Springer Nature, one of the biggest scientific publishers on the planet, has announced plans to allow researchers to make their articles accessible to everyone for free. There’s a small catch, though: it can cost up to $11,300. Oh, and if your paper gets through the first stage but is rejected in the peer-review process, it still costs over $2,000.
*This article has been edited to clarify the first paragraph and to include a commentary from a Springer Nature spokesperson, which you can read at the end of the article.
The future of academic publishing is murky
If there’s one thing we’ve learned in this pandemic, it’s the value of quick, quality research. Quality research lets us have new vaccines in less than one year and it lets us know which measures are most effective at controlling the pandemic. Can you even imagine what this pandemic would have looked like, had we dulled the sharp blade of modern science?
The problem is that scientific publishing can be both very slow and very expensive (which can make it inaccessible). It’s not just the equipment you often need or the qualified personnel — the publishing itself can be expensive.
To anyone not aware of how scientific publishing works, it would probably seem pretty crazy. Here’s the crux of it: as a scientist, you need to publish and communicate your results — they don’t call it “publish or perish” for nothing. It takes a lot of time to write a paper, you need to do it according to very specific guidelines, and fulfill a number of requests. The manuscript is then reviewed by knowledgeable people from the same field, who usually ask for some changes and then, with a bit of luck, your manuscript might get published in a journal within a few months (though it often takes over a year). The higher prestige of the journal, the higher regarded your work is, which is why many researchers chase the very best of journals, which Nature is undoubtedly among.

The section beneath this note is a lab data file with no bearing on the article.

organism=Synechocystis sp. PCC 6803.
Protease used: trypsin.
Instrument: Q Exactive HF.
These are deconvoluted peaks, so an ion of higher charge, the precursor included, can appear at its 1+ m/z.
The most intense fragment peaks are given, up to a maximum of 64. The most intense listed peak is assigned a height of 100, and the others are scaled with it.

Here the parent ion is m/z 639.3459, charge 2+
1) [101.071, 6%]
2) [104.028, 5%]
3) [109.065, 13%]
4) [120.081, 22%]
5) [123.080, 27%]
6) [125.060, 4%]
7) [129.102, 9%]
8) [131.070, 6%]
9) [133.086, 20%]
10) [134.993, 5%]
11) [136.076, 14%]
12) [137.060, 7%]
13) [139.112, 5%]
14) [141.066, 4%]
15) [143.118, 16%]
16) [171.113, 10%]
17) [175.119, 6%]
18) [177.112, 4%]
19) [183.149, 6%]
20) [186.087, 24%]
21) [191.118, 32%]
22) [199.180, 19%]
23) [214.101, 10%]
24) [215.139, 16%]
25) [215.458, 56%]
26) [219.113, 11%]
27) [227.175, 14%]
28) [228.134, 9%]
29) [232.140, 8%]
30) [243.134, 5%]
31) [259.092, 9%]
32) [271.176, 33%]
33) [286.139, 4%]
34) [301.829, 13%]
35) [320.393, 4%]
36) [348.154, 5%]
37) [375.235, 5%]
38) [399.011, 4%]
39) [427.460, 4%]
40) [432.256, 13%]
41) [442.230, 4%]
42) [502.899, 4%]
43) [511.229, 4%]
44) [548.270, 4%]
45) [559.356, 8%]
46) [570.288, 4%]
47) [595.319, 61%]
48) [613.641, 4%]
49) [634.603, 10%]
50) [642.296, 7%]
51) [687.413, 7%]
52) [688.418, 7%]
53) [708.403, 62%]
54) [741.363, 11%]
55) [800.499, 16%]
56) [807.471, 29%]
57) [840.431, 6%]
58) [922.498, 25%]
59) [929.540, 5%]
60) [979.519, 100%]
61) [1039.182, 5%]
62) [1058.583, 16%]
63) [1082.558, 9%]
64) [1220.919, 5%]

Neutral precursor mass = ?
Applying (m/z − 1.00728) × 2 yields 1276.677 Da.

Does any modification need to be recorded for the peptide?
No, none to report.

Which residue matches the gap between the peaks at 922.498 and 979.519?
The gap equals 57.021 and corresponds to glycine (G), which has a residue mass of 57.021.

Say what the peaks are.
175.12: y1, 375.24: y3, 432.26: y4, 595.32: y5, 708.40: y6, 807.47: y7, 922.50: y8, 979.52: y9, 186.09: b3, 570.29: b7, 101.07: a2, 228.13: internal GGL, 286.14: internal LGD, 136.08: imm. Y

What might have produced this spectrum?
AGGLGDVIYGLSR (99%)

So far, it sounds fairly decent. But here’s the thing: accessing a single study usually costs around 30 to 40 dollars. Want to read a few dozen studies? Well, that’s quite a bill you’ll end up with.
Here’s where it gets even more interesting. The people writing the paper don’t get paid a dime. The people reviewing the paper usually don’t get paid a dime either. So who gets paid? The people who publish the journal. Researchers also don’t own the copyright for their work — again, it’s usually the publishers who do.
Understandably, there’s a growing movement supporting open-science for everyone.
“Dissemination of scientific results is an integral part of a research project,” said Gerard Meijer, a researcher at the Department of Molecular Physics at the Max Planck Institute in Germany, and one of the strong voices calling for a reform of the publishing system, at a Heidelberg Laureate Meeting in 2019. Alongside a stellar panel at the Heidelberg Laureate Forum, he shared his views on the issue. “It’s a topic of utmost importance, particularly to the younger people.”
However, paying huge amounts of money to make a paper open-access is not what most researchers had in mind.